5. Bentsen CL, Hunt J, Jennions MD, Brooks R (2006) Complex multivariate sexual selection on male acoustic signaling in a wild population of Teleogryllus commodus. Amer Nat 167:102–116CrossRefGoogle Scholar
  6. Blankers T, Hennig RM, Gray DA (2015) Conservation of multivariate female preference functions and preference mechanisms in three species of trilling field crickets. J Evol Biol 28:630–641CrossRefPubMedGoogle Scholar
  7. Brooks R, Hunt J, Blows MW, Smith MJ, Bussiere LF, Jennions MD (2005) Experimental evidence for multivariate stabilizing sexual selection. Evolution 59:871–880CrossRefPubMedGoogle Scholar
  8. Clemens J, Hennig RM (2013) Computational principles underlying the recognition of acoustic signals in insects. J Comp Neurosci 35:75–85CrossRefGoogle Scholar
  9. Deb R, Bhattacharya M, Balakrishnan R (2012) Females of a tree cricket prefer larger males but not the lower frequency male calls that indicate large body size. J Exp Biol 84:137–149Google Scholar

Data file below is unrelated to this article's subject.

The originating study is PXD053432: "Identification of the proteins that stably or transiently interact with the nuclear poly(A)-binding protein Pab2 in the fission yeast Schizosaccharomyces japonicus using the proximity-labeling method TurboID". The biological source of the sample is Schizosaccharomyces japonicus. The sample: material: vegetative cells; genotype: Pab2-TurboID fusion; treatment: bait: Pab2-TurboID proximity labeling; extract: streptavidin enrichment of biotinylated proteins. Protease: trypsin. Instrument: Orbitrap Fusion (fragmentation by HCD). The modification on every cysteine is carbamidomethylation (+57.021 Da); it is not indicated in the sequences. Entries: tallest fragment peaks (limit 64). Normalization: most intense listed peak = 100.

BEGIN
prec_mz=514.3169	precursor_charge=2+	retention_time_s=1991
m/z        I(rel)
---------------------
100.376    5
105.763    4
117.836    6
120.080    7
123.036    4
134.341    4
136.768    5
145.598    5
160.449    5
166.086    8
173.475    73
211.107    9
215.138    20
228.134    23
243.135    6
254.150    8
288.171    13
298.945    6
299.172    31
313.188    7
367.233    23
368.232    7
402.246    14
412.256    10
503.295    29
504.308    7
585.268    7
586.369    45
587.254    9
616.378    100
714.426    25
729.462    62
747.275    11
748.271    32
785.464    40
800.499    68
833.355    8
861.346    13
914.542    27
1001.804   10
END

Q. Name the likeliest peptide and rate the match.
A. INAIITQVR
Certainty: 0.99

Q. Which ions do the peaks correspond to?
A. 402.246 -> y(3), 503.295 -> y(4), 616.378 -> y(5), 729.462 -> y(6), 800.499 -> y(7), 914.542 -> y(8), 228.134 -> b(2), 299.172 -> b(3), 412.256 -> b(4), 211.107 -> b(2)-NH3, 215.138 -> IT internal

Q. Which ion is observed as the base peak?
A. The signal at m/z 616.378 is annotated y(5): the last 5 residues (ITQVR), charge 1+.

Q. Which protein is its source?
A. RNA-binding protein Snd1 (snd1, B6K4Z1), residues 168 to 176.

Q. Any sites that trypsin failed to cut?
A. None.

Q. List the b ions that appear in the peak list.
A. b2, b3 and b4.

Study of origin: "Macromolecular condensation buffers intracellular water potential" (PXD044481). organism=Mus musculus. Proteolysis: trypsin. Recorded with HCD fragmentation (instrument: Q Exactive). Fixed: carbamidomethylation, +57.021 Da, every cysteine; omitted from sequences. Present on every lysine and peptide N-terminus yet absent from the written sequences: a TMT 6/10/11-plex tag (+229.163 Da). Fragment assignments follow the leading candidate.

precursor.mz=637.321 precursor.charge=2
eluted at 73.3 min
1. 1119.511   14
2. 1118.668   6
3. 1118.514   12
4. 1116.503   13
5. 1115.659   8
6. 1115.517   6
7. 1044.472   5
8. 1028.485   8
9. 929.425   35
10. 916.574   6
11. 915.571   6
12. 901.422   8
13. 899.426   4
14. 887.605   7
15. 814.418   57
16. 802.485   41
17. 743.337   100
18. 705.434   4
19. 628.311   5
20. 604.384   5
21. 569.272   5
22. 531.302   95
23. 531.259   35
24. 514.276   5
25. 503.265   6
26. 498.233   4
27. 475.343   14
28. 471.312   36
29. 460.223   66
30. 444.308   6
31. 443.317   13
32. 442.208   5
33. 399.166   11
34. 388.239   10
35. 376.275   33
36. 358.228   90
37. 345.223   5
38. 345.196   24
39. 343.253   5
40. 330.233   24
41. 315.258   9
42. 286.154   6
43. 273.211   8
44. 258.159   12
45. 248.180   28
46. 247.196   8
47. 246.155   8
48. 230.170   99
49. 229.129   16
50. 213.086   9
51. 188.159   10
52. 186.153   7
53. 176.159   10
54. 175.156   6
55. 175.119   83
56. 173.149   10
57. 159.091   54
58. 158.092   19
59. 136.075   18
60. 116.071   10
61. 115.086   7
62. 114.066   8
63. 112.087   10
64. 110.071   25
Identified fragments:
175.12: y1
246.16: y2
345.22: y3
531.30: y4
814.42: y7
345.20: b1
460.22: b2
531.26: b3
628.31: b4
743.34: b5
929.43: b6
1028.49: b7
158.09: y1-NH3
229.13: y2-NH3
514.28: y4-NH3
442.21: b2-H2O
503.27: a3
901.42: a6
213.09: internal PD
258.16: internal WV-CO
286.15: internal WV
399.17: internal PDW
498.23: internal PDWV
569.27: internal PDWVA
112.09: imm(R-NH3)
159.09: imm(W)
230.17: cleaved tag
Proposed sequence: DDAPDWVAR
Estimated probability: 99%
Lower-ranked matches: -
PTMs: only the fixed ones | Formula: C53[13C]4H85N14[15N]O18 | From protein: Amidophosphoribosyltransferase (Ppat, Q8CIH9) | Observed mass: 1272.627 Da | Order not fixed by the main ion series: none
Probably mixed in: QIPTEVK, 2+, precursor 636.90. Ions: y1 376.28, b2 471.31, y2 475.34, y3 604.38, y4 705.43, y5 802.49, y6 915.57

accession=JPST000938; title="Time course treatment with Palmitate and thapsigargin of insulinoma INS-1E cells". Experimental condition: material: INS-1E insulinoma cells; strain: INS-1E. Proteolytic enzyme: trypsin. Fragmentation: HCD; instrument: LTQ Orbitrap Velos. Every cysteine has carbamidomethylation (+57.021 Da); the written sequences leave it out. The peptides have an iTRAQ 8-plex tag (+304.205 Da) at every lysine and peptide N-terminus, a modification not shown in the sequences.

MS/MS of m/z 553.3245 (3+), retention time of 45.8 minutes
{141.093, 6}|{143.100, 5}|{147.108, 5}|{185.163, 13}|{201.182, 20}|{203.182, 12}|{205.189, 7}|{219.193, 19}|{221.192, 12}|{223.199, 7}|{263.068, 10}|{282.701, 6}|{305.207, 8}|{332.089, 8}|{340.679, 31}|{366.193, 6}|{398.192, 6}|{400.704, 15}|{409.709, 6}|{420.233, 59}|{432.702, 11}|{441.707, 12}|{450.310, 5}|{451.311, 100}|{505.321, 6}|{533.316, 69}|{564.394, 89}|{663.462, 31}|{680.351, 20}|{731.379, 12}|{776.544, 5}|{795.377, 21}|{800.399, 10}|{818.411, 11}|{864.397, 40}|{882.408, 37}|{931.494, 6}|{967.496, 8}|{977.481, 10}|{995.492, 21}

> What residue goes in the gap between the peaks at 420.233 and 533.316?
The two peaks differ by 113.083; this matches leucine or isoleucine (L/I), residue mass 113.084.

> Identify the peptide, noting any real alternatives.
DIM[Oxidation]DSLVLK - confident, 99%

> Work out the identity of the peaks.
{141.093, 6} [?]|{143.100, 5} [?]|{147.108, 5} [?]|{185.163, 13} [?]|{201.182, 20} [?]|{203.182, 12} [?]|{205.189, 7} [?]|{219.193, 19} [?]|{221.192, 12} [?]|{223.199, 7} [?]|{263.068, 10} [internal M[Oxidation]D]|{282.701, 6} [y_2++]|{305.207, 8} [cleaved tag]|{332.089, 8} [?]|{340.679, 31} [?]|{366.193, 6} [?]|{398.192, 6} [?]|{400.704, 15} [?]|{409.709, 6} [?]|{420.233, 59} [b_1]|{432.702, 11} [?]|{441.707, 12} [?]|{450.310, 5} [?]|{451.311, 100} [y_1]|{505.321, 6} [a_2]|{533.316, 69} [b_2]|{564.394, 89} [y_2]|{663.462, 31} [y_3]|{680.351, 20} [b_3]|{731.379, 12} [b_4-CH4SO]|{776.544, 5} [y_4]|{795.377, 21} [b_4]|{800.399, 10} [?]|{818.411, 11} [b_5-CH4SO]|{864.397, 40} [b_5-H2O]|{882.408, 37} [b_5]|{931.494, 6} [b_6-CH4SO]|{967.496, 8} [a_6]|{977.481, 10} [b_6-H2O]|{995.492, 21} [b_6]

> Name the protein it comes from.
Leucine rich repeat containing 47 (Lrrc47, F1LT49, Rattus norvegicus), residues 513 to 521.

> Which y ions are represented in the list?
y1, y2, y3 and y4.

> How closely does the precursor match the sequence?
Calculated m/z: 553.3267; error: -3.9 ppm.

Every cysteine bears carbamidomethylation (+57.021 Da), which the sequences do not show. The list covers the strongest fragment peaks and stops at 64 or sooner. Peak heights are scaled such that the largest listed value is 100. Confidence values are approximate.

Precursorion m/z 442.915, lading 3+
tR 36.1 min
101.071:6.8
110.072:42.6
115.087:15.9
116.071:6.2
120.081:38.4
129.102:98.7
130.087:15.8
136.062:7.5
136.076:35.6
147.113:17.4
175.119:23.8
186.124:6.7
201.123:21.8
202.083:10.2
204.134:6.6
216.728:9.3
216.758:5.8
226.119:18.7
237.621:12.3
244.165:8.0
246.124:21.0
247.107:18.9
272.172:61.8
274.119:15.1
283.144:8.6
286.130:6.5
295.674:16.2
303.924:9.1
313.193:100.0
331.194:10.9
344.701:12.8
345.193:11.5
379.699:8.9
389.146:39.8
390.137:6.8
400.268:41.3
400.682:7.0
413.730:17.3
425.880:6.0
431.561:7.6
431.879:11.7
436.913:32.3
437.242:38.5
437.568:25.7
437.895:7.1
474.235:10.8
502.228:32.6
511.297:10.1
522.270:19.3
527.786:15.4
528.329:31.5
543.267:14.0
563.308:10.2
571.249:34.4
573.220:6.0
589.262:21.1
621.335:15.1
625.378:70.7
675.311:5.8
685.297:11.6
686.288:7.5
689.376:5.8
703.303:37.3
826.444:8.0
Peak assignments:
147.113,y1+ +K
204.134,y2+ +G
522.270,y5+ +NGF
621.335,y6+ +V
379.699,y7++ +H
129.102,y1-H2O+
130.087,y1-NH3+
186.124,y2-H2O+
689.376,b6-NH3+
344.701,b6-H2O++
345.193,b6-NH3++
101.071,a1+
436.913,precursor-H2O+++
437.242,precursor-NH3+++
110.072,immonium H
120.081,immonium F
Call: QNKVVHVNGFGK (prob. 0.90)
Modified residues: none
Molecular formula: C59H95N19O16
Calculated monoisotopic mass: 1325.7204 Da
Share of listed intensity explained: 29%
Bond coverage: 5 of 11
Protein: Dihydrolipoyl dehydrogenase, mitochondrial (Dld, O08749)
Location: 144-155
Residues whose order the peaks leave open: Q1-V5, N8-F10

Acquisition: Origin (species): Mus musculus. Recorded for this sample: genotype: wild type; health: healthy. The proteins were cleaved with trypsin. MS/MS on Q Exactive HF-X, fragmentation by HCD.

10. Doherty JA (1985) Trade-off phenomena in calling song recognition and phonotaxis in the cricket, Gryllus bimaculatus (Orthoptera, Gryllidae). J Comp Physiol A 156:787–801CrossRefGoogle Scholar
  11. Fowler-Finn KD, Rodriguez RL (2012) Experience-mediated plasticity in mate preferences: mating assurance in a variable environment. Evolution 66:459–468CrossRefPubMedGoogle Scholar
  12. Gerhardt HC (1991) Female choice in treefrogs: static and dynamic acoustic criteria. Anim Behav 42:615–636CrossRefGoogle Scholar
  13. Gerhardt CH, Brooks R (2009) Experimental analysis of multivariate female choice in Gray treefrogs (Hyla versicolor): evidence for directional and stabilizing selection. Evolution 63:2504–2512CrossRefPubMedPubMedCentralGoogle Scholar
  14. Gray DA, Gutierrez NJ, Chen TL, Gonzalez C, Weissman DB, Cole JA (2015) Species divergence in field crickets: genetics, song, ecomorphology, and pre- and postzygotic isolation. Biol J Linn Soc. doi: 10.1111/bij.12668 Google Scholar
  15. Grobe B, Rothbart MM, Hanschke A, Hennig RM (2012) Auditory processing at two time scales by the cricket Gryllus bimaculatus. J Exp Biol 215:1681–1690CrossRefPubMedGoogle Scholar
  16. Hafner DJ, Riddle BR (2011) Boundaries and barriers of North American warm deserts: an evolutionary perspective. In: Upchurch P, McGowan AJ, Slater CSC (eds) Palaeogeography and Palaeobiogeography: biodiversity in space and time. CRC Press, Boca Raton, pp 73–111Google Scholar
  17. Hebets EA, Papaj DR (2005) Complex signal function: developing a framework of testable hypotheses. Behav Ecol Sociobiol 57:197–214CrossRefGoogle Scholar